Coronation of Philippa of Hainault

Coronation of Philippa of Hainault as Queen of England

The Coronation of Philippa of Hainault as Queen Consort of England took place on 18th February 1330. This was three years after the marriage of Edward III to Philippa, a ceremony that had been conducted in York a year after the proclamation of Edward as King Edward III. Philippa of Hainault was to become one of Medieval England’s most loved Queens and most successful consorts.  

In 1326 Isabella of France, wife of King Edward II, had arranged for her husband to be overthrown, in favour of her son, Edward III. England was deeply divided, with Edward II having had clear favourites such as Hugh Despenser, whose role in court angered some senior nobles, including the Queen herself.

Queen Isabella and Roger Mortimer hatched a plan to overthrow Edward II. Whilst in France, officially on diplomatic duties, she instead looked for military support for her plot. The support was forthcoming from Count William of Hainault in return for the marriage of his third eldest daughter, Philippa, to Isabella’s son.

The Count provided a force of 1500 men for Isabella’s invasion of England. Successful, it would see his eldest unmarried daughter travel to England to wed the new King of England. Isabella’s plan worked. Edward II was overthrown and forced to abdicate in favour of Edward III. Hugh Despenser was disposed of in a particularly gruesome execution, and shortly afterwards it is believed Edward II was killed.

Edward III was proclaimed King on 25th January 1327. It triggered the start of plans for the contracted marriage to take place. Papal dispensation was needed, and duly granted. Philippa then travelled to England in time to celebrate Christmas of 1327. The marriage ceremony took place in January 1328.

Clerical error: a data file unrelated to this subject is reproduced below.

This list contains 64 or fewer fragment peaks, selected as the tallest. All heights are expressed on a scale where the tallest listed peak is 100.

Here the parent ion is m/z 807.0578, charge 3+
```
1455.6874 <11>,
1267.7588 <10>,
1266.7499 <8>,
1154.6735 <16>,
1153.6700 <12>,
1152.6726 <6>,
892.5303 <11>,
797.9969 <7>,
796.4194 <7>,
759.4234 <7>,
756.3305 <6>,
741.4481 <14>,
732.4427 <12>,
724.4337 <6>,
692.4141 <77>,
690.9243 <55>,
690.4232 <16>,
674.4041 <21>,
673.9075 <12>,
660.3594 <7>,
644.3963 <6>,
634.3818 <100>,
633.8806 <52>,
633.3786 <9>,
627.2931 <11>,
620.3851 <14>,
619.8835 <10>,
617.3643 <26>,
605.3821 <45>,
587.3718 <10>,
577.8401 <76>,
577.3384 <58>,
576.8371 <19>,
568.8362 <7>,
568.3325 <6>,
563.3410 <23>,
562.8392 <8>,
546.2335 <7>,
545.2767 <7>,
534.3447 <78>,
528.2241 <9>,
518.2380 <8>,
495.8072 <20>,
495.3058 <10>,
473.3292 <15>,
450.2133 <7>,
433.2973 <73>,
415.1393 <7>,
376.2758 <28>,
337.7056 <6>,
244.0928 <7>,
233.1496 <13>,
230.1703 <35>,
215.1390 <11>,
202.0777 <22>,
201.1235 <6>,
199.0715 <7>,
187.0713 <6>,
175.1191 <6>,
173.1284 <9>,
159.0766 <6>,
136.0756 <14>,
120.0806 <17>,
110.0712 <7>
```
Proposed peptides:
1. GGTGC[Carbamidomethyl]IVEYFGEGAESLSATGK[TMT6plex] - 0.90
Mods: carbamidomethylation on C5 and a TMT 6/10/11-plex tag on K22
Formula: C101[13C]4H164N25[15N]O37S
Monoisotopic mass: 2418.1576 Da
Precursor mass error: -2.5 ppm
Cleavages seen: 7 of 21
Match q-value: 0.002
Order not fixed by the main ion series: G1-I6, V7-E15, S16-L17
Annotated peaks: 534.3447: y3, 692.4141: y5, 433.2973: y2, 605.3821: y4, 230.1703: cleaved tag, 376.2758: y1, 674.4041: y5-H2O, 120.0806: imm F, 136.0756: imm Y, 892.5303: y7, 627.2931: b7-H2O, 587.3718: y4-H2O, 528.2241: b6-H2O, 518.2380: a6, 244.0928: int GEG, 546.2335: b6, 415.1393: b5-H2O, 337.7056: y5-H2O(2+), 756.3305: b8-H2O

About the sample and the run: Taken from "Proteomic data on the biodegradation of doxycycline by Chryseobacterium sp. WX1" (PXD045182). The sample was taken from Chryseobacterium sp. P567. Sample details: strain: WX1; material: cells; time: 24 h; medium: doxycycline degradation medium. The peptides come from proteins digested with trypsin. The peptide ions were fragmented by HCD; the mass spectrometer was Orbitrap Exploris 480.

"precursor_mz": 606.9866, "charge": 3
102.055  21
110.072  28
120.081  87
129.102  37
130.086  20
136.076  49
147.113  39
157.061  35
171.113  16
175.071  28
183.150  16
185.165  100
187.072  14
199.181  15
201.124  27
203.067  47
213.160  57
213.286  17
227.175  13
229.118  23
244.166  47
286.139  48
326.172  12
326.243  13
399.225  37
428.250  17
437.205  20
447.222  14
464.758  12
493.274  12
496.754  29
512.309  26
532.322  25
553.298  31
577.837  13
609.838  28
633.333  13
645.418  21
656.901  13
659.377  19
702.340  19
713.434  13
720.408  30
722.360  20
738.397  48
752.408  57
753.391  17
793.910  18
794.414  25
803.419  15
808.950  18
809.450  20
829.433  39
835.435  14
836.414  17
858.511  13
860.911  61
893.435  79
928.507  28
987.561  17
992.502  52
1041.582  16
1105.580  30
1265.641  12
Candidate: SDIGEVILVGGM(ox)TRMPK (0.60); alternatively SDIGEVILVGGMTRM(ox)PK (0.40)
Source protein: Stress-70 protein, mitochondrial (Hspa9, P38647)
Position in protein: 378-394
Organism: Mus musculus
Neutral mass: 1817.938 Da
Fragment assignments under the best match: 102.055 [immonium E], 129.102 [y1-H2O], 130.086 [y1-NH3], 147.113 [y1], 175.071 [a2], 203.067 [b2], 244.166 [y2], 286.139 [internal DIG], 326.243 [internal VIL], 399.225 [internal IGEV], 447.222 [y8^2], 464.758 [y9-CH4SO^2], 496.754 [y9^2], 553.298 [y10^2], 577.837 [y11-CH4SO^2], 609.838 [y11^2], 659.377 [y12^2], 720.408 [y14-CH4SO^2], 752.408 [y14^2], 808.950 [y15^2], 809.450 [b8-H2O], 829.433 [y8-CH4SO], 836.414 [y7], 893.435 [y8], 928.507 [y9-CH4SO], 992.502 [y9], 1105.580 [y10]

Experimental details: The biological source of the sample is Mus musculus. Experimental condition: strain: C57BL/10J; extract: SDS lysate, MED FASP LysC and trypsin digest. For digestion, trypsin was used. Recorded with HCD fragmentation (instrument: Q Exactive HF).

Edward and his bride were both young. The king was 15, his Queen nearing her 14th birthday. Isabella used this to her own advantage, wielding power and acting as regent. In this period there is little record of Philippa before her coronation. This leads to suggestions that the coronation was deliberately delayed by Isabella, to prolong the Queen Mother’s own authority.

The coronation ceremony took place on 18th February 1330. The young queen was at this time 5 months pregnant, the couple’s first child, Edward of Woodstock, being born in June.

Philippa’s role as Consort grew in importance once Edward assumed full personal rule in October 1330.

Image Credits

Coronation of Queen Philippa of Hainault from Jean Froissart’s Chronicles. Image source, wikipedia. BnF MS 2675 fol.27r

Dan Moorhouse

Dan Moorhouse graduated in History and Politics and has since undertaken postgraduate studies in Medieval History and Education. Dan is a member of the Royal Historical Society and has previously been a member of the Historical Association’s Secondary Education Committee. Dan’s early publishing was in the Secondary School History Education field. This included co-authoring the Becta Award shortlisted Dynamic Learning: Medicine Through Time series for Hodder Murray and contributing to the Bafta Award winning Smallpox Through Time documentary series by Tmelines.tv. A former teacher, Dan now concentrates on research and writing, predominantly in Medieval English history. Forthcoming work includes two non-fiction titles for Pen & Sword books, along with further titles in this ‘On this day in history’ series. Books by Dan Moorhouse On this day in the Wars of the Roses On this day in the Hundred Years War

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